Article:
(No dice, Blizzard. You want us to be excited about an Omnic character, you give us Zenyatta lore first. Them’s the rules.)
The exceptions to the writing issues, and the shining pinnacles of quality in Storm Rising, come in the form of the two characters given prominence in the story: Sojourn and Maximilien. Maximilien is the perfect high-class slimeball villain, the charismatic mafioso with enough arrogant self-assurance to push a blade away from his face and ask the people who just fought their way through his heavily-armed forces if violence is really necessary here. He’s a terrible person that’s a delight to watch, he steals every scene he’s in, and the greatest flaw in his appearance is that it’s only about two minutes long. Sojourn, by contrast, is never directly seen in action, instead calling the shots as a high-ranking Overwatch operative and the current mission’s commanding officer. While we don’t know much about her yet, we do know that she’s up there with Soldier: 76, Reaper, and Ana as one of Overwatch’s higher-ranking operatives during the organization’s heyday; she has enough clout and experience to command a mission; and she cares about her people. She’s also the first black woman in Overwatch, and if she becomes a playable character (which is likely, given that every other named and voiced Overwatch agent from that time period has become a playable character), she’ll be the first black female hero in Overwatch. Blizzard has finally filled this gaping hole in their representation roster, and I for one could not be happier about it.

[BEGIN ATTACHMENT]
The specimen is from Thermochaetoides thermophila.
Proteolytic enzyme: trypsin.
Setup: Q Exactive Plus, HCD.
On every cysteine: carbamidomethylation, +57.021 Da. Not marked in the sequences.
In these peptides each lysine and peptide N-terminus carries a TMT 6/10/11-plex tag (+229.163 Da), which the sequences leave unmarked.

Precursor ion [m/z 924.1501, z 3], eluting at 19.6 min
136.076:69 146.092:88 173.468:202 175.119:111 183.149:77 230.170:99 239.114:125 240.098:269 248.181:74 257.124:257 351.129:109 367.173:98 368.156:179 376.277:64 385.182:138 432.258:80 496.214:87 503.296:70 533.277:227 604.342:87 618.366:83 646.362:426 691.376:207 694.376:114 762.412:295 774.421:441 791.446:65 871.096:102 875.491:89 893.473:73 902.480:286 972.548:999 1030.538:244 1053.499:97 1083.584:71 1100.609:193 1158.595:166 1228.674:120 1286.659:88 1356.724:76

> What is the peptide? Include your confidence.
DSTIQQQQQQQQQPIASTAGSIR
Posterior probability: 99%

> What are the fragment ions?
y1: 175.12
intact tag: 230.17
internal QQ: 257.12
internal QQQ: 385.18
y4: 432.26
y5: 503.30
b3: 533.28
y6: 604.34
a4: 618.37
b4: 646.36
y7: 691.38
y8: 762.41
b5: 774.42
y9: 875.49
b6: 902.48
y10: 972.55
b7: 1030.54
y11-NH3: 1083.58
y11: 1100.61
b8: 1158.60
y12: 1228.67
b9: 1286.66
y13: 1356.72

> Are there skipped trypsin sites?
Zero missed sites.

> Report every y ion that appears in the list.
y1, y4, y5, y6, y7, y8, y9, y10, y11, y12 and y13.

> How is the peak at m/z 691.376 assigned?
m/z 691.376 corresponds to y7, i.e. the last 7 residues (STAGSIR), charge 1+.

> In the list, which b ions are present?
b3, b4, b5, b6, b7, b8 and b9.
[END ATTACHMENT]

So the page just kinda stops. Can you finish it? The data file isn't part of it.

All in all, Storm Rising is a disappointment. Writing issues and lackluster gameplay hamstring the event, leaving it unable to live up to its predecessors. The entire thing feels like a rushed homework assignment, as though Blizzard knew their Archives assignment was coming due and threw something together to meet the deadline. I’ll still play it again, likely on a higher difficulty to try to compensate for the lack of inherent stakes; that said, given that the Archives being opened makes previous events available, I’ll likely be playing Uprising and Retribution far more frequently, as Storm Rising turned out to be little more than a drizzle.
Storm Rising is will be available to play until May 6th; additionally, Overwatch is currently free to play until April 28th.
— Katie Cullen